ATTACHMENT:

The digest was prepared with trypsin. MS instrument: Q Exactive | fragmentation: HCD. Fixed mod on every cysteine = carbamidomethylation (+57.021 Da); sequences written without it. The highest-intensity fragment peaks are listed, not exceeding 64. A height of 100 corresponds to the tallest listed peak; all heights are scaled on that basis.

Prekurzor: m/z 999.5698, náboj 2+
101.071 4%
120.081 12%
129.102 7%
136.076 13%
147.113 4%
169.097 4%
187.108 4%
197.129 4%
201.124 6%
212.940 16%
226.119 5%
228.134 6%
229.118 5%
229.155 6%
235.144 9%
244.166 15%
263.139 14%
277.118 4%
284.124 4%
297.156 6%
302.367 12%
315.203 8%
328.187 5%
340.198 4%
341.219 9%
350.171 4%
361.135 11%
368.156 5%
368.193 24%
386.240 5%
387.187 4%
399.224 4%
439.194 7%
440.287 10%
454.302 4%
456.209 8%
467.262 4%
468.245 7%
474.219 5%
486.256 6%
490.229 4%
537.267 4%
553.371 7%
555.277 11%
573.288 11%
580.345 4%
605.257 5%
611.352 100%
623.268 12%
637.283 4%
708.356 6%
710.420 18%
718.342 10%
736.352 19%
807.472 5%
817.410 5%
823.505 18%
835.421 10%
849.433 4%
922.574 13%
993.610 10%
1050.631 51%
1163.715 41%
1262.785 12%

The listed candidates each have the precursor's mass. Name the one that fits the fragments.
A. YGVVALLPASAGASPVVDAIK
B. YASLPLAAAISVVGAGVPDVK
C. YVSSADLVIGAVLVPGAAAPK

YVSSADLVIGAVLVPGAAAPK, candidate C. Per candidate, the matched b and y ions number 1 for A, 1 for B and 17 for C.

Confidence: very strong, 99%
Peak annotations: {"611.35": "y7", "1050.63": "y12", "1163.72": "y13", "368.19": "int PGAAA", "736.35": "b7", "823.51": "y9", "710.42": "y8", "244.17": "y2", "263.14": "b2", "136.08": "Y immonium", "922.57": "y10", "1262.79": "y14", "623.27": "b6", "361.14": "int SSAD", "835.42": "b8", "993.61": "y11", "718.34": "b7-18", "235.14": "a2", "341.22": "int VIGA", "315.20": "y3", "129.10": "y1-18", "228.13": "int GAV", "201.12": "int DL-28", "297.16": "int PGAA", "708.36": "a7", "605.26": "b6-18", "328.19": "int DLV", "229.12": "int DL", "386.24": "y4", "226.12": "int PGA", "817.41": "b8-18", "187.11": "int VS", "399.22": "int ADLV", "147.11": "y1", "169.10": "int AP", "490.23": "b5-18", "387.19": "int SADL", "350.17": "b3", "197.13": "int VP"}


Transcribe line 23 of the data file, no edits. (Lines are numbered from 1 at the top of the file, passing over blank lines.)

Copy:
302.367 12%